I’m currently in the process of reading Common Sense by Thomas Paine as a follow-up to his other book, Rights of Man. Both of these titles were decisive in what would become American independence (and the fundamental rights of people). But despite his literary brilliance, I have some comments to make 300 years later about American democracy and what we would eventually forget and embarrass.
That which stands out most to me is the almost hilarious return to centralized power; namely a quasi-monarch named Donald Trump. Paine’s greatest distain had he with King George III of England, and I wish he could see Trump’s full circle rise to support by the American people. Fear has driven people straight into that against which Paine so intensely protested. The American people no longer wish law their king, but instead another king of laws. So is the result of impatience, fear, and increasing poverty. But anways…
Why does Paine so often repeat that a politician’s (citing Dragonetti) highest role is to fulfill the happiness of the people whom he represents? How should it be possible that happiness be maintained on a long-term basis? Could not the happiness of one people mean immorality to another?
The nature of human emotion has been seemingly neglected in this presumption; the polarity of feeling must be accounted if we are, as a society, to agree on a common pursuit that generates an ultimately better functionality. I would suggest applying Plato’s ancient advice- the greatest pursuit is simply the gathering of wisdom in order to better cope with the challenges of life.
A politician’s highest priority should be creating the most capable society. A society capable of navigating the highs and lows of development is the best suited society for progress. Such a society can adapt to change and even utilize it for their momentarily best interest. That society can better tolerate newcomers of a different skin color, belief system, or cultural attitude.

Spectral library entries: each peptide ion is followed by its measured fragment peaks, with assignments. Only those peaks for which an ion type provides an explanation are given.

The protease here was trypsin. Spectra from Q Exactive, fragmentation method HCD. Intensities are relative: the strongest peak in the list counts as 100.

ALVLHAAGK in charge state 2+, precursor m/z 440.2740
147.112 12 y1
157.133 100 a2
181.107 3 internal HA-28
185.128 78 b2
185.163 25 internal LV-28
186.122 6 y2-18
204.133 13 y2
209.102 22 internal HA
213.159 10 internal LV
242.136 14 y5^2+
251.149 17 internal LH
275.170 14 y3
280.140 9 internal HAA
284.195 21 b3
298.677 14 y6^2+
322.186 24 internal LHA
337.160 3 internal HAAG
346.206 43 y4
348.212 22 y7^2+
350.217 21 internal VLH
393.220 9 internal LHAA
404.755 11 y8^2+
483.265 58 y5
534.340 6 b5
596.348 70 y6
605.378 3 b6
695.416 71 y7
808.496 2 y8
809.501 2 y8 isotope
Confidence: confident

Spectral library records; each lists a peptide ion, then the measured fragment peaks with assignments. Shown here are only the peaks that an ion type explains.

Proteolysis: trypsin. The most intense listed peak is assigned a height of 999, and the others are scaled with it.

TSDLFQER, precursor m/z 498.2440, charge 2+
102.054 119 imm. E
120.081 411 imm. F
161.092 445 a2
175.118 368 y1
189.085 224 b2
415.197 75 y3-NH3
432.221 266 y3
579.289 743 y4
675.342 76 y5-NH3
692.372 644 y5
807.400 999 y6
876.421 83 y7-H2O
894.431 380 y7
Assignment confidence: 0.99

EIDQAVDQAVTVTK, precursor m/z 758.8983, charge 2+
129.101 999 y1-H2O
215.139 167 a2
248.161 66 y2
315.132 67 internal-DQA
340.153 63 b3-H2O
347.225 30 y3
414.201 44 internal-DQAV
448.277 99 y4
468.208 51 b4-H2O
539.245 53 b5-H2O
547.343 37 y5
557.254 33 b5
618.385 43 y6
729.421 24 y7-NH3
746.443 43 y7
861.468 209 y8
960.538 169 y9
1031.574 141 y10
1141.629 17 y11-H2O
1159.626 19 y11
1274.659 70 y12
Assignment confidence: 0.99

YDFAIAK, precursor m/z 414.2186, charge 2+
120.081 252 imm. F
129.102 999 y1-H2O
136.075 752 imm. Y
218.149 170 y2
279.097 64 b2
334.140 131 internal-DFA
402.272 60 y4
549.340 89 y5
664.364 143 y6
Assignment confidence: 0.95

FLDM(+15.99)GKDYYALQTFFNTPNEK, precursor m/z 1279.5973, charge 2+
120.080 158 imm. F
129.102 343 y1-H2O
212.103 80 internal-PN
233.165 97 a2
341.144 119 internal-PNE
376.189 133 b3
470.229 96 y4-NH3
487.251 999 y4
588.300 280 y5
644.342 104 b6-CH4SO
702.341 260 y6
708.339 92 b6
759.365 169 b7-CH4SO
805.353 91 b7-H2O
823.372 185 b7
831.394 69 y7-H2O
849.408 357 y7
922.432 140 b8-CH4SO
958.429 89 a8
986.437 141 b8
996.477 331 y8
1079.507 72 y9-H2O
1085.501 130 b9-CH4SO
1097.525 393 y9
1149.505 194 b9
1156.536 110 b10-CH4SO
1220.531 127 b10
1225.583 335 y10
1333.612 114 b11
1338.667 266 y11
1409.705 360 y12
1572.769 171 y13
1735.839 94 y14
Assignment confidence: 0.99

This might mean we need to reassess our relationship to our politicians. No longer should we expect from our representatives a tacit approval of everything we do. In a well-functioning democracy, our leaders cannot be simple mirrors of our actions.
This could be a proper response to Thomas Paine’s revolutionary flamboyance that established an almost 250 year old (naive) country; the acceptance that our leaders- appointed wisely- have also the right to teach us what is best.
After making such a claim, it is necessary to establish appropriate tolerances. What can a person in power tell the people, and what can the people tell the person in power?
Firstly, to protect the legitimacy of our politicans, we must ensure their right to honesty with their representees. A strategically compromised version of the truth from our leaders is, in the end, damaging to both sides. Secondly, the powers that be must prove themselves as the best people in our society. In this case, best means well educated (academically and socially), internationally cultured, and wise. Third, and at the other end of this relational spectrum, the people would remain protected from unfair taxes and someone working outside of the law. Thus is their freedom still secured. (Even though the question remains how they learn the important definition of freedom!)
This concludes my current comments on Thomas Paine’s works. Thanks to his words, I have a more understanding appreciation of the American society and my own heritage. Maybe a few more of us could review his ideas and see the rise of Trump and mechanics of democracy in a new light!